On September 24, Somalia’s Islamic Courts Union (ICU) moved further south and took control of the port city of Kismayo near the Kenyan border. With the Islamist movement moving closer to Kenya, public debate in the country is raging. The Kenyan press has warned the government to tread carefully now that the ICU is approaching its eastern border. Consensus has grown in Kenya that the government, which many consider the only neutral player in the crisis, should be concerned only with protecting its borders and should not take sides in the conflict. This concern stems from the fact that in each instance when the crisis in Somalia has flared, Kenya has been flooded with Somali refugees streaming across the border. This year alone, Kenyan media reports that about 25,000 refugees have fled Somalia into Kenya (Daily Nation, September 28). In addition to having to settle these refugees, there is also a genuine security concern that radical elements could filter from Somalia into Kenya. The Kenyan government has warned Somali actors not to attempt to smuggle weapons across the border into Kenya, and there is also concern that foreign terrorist elements could use the refugee flow to smuggle operatives and military supplies into Kenya in order to conduct attacks against Western interests there.
In a September 27 editorial, the Kenya Times warns that Kenya was caught off-guard by the ICU’s advance in Somalia, arguing that “instability spanning 15 years has wrought insecurity inside Kenya while continuously unleashing refugees over the same period.” The editorial further states that although Somalia is Kenya’s neighbor, a hands-off policy may be the best option for Nairobi’s foreign policy at the moment, warning that Somalia is a “hot coal” as a result of the complicated regional and international interests involved. It concludes that the Islamists are prepared for more war and conflict, outlining a list of weapons at their disposal. The editorial cites sources in the United Nations that state that the Islamists have stocked up on anti-aircraft ammunition, anti-tank ammunition, anti-armor weapons, rocket-propelled grenade launchers, remote-controlled bombs, anti-personnel mines and small-arms such as AK-47 assault rifles.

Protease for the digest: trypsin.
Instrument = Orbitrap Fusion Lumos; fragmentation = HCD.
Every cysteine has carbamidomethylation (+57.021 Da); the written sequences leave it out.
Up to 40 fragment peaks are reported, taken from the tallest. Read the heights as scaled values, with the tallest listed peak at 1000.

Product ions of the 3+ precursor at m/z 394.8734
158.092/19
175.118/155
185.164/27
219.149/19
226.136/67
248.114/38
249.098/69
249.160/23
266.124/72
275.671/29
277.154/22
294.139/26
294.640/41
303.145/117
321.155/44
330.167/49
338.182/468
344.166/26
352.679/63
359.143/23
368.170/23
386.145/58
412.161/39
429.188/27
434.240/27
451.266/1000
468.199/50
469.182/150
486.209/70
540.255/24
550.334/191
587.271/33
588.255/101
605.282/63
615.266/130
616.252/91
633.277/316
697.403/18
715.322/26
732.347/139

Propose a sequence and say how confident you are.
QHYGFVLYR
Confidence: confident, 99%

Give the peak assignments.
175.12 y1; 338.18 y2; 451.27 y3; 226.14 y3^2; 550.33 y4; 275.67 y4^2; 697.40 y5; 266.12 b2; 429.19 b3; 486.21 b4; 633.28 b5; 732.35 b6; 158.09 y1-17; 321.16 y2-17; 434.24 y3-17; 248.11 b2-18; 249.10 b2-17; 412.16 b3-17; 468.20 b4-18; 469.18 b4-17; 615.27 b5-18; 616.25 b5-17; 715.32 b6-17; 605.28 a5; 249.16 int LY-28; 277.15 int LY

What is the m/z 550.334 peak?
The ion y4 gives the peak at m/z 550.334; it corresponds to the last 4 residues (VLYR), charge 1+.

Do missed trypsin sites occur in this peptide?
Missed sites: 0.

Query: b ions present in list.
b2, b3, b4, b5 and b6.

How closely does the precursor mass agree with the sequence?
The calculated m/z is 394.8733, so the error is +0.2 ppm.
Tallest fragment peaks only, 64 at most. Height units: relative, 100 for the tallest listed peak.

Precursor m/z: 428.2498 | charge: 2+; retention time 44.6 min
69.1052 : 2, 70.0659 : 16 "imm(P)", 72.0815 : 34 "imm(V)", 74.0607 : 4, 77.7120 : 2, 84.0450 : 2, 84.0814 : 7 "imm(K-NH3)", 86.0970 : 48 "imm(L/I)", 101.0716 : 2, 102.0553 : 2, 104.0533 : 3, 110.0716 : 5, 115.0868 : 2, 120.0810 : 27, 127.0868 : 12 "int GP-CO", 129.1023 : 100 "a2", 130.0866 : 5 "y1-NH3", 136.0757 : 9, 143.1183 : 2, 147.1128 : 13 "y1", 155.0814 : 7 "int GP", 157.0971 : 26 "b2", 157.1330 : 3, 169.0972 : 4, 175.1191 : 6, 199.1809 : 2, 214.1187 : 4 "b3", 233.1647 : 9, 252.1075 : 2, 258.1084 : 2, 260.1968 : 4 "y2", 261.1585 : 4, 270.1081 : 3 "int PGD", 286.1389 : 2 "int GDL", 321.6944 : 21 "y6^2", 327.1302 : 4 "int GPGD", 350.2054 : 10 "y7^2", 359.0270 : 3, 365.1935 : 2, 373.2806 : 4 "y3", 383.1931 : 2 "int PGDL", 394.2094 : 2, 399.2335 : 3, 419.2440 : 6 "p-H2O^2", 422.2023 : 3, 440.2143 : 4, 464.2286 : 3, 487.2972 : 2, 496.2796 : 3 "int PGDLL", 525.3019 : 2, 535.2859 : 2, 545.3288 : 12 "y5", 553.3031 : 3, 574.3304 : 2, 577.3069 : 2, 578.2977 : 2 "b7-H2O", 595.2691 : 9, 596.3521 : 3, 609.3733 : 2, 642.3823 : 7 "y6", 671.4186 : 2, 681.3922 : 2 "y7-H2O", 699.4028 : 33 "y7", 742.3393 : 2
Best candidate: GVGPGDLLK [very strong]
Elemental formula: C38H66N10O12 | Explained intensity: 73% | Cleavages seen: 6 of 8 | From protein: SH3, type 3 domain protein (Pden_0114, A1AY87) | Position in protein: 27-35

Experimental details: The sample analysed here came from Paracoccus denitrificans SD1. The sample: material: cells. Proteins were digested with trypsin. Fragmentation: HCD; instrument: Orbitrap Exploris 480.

Similarly, the September 26 editorial in the regional weekly The East African warns the Intergovernmental Authority on Development (IGAD) to move cautiously in Somalia. The editorial articulates that careful leverage by IGAD can prevent a regional war, where a lack of leverage could increase the risk of regional instability. IGAD is bent on sending a peacekeeping force to Somalia, but the ongoing conflict in the country makes such a peacekeeping force unlikely under the current circumstances. The editorial advises IGAD to discard the notion of trying to confront the Islamists with peacekeepers at this time and to cease trying to install into power the unpopular Transitional Federal Government that is based in Baidoa. “They [the peacekeepers] will run into a popular insurrection worse than that happening in Iraq today,” says the editorial. The editorial also sees a further challenge in that none of the IGAD countries promising troops for Somalia have the military capacity or the resources to deal with a protracted uprising. According to the editorial, from the outset IGAD has approached the ICU as if it were the biggest threat to peace, when in reality the biggest threat to peace in the region is a protracted popular insurrection led by the Islamists.
Generally, the Kenyan press sees the Islamists as enjoying wide acceptance and respect within Somalia, and they are viewed as vanguards against Western influence. The media has generally viewed Ethiopia negatively in the conflict, arguing that it has only created a sense of paranoia among the Somali people and is seen as the force responsible for the country’s anarchy (East African Standard, September 14). This is viewed as the main reason why there cannot be a substantive power-sharing deal between the ICU and the TFG, since the TFG is largely propped up by Ethiopia.
With the complex political situation in Somalia, general attitudes in Kenya are that the country must prevent itself from being sucked into its neighbor’s crisis; it can attempt to broker peace in Somalia, but taking sides in the unstable political situation there will do more harm than good. At the moment, the peace and tranquility that Kenya has recently enjoyed is at risk.